One of the last species to disappear was the elongate bitterling — a small, silvery fish that fit into an adult’s hand and lived in the lake’s shallow coastal waters. It has not been seen since the 1990s. Pollution is one reason for its demise. Another is that freshwater mussels — once plentiful in Dianchi — became very rare, with one species going extinct. Without mussels, bitterlings — which lay their eggs in the gills of mussels — cannot survive.
Not only fish have been affected. In the 1980s, the Yunnan newt, which lived only in Dianchi and surrounding streams, vanished. The red-bellied amphibian is one of only three species of salamanders to have gone extinct worldwide.
Authorities have invested billions of dollars trying to bring Dianchi back to life. Wetlands around the lake have been restored, and pollution curbed. Work has just finished on a titanic engineering project — a system of water tunnels stretching hundreds of kilometers — that will flush Dianchi clean with water diverted from the Yangtze.
Development has also been banned on the shores of Dianchi. Recently, a large complex of illegally built villas was torn down. The restored wetlands are now attracting more and more birds — and birdwatchers. One of the surviving endemic fish species — the golden-line barbel — has been reintroduced into Dianchi.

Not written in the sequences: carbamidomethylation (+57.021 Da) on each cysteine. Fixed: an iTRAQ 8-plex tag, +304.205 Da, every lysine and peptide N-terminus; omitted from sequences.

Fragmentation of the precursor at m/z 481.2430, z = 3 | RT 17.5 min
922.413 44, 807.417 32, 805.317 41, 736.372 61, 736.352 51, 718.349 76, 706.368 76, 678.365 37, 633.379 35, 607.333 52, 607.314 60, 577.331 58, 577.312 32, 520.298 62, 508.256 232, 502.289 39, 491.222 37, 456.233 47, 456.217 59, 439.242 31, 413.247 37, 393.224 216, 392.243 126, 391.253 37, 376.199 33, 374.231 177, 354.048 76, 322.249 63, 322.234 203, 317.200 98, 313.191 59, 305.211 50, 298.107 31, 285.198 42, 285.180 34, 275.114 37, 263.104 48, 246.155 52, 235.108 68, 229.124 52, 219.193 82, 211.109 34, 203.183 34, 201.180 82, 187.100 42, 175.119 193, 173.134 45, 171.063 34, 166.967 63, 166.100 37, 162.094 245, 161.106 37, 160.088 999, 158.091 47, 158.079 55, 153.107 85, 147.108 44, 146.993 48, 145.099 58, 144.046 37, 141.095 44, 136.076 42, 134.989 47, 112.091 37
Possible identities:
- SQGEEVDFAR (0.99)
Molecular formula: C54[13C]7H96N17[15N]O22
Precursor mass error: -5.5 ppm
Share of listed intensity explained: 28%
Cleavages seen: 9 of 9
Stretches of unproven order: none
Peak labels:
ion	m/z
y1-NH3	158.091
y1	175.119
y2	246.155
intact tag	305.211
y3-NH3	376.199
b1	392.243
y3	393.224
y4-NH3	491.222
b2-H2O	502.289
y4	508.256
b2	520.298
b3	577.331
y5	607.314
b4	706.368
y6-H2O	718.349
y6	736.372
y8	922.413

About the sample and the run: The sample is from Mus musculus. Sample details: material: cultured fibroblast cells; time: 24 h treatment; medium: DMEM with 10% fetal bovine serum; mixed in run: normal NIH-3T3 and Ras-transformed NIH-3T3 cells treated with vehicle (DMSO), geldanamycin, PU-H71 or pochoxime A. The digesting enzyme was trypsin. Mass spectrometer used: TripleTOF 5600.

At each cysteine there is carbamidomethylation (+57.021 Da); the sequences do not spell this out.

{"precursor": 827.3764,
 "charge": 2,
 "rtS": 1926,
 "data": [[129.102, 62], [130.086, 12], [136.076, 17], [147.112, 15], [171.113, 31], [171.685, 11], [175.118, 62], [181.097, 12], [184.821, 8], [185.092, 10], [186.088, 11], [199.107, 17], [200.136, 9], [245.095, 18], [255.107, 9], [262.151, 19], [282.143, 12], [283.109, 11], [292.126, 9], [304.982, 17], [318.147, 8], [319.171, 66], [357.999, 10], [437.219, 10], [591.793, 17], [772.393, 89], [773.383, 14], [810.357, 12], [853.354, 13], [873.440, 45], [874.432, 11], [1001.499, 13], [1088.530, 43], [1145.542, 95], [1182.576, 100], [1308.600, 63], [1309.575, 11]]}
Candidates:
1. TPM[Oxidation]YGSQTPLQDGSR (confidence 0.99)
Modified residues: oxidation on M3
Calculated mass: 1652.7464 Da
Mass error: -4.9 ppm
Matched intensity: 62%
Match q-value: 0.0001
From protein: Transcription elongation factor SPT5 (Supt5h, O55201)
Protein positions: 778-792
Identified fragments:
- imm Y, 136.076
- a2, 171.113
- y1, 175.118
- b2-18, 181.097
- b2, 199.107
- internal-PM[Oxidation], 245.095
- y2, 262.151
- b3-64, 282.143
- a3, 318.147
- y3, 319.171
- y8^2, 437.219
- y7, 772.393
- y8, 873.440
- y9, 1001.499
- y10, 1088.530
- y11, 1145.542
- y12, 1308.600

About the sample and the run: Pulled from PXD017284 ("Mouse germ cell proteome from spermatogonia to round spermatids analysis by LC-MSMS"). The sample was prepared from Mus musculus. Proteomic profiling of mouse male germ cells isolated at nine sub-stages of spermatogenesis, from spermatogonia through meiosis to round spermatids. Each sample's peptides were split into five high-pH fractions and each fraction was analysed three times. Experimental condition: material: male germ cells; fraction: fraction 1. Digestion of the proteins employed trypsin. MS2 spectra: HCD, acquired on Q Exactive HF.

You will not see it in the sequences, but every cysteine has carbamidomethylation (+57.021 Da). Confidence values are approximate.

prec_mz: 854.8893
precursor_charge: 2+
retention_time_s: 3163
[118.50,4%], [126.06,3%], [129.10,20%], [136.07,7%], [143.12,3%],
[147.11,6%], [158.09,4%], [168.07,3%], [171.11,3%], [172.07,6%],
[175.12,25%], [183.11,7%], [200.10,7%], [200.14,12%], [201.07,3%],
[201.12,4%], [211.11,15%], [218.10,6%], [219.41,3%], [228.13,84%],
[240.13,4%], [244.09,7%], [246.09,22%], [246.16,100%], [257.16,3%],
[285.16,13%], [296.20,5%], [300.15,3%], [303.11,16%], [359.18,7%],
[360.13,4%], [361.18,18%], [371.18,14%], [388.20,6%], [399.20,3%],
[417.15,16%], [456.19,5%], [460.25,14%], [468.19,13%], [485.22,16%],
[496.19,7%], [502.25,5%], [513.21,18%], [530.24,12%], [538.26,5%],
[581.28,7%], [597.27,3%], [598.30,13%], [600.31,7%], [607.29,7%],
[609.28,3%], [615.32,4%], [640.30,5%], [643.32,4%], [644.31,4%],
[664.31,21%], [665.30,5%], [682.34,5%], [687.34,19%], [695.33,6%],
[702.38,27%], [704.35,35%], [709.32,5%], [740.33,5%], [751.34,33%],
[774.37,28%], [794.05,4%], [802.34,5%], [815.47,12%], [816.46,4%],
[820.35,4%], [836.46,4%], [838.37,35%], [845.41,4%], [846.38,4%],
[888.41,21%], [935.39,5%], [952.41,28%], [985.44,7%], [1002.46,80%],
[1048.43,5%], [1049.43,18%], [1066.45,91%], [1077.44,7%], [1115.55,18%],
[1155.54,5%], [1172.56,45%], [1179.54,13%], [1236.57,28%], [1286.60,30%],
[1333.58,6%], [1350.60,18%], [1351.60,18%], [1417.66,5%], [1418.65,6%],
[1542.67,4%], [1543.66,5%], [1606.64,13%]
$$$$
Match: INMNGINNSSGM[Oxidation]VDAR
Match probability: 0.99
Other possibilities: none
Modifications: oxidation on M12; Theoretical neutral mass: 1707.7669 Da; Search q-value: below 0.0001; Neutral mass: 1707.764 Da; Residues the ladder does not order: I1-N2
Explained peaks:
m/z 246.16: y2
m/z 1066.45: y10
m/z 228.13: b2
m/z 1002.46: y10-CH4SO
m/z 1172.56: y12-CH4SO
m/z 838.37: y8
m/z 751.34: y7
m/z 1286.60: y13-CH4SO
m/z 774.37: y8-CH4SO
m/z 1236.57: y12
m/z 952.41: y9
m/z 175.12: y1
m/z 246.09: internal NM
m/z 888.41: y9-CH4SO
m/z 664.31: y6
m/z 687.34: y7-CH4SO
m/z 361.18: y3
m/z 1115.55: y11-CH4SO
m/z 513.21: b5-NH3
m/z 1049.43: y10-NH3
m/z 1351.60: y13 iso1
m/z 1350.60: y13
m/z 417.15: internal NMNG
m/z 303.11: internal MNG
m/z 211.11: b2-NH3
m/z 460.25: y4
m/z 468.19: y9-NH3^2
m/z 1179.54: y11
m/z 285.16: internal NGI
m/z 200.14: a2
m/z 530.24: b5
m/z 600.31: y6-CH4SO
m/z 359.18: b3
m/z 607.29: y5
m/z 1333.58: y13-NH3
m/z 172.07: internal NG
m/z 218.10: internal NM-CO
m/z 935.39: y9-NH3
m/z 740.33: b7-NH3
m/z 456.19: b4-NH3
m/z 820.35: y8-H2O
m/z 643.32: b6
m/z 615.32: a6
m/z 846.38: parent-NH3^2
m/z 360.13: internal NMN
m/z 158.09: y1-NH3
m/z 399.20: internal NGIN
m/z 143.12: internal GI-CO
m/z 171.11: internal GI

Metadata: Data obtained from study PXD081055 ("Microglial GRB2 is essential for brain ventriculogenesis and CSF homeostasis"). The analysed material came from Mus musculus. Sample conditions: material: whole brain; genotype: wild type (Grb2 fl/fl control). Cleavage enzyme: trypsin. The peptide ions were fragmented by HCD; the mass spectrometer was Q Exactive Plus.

But the lake is still far from the Edenic scene described during the Tang dynasty. The water quality in Dianchi is currently rated grade four — the second-highest contamination level.
Fuxian’s northern shore is located only around 20 kilometers from the southern tip of Dianchi, but the two lakes are very different. Fuxian’s basin does not have urban sprawl and intensive agriculture to contend with — and it was spared heavy pollution. Its water is blue and clear: Rated grade one, it can be drunk untreated.
Many unique species live in Fuxian, and new ones continue to be discovered. Lacunopsis yuxiensis — a new species of snail, named after the Yuxi municipality where Fuxian Lake is located — is a recent example. Two new species of shrimp have also been discovered and named after Fuxian in recent decades, as well as an aquatic fungus.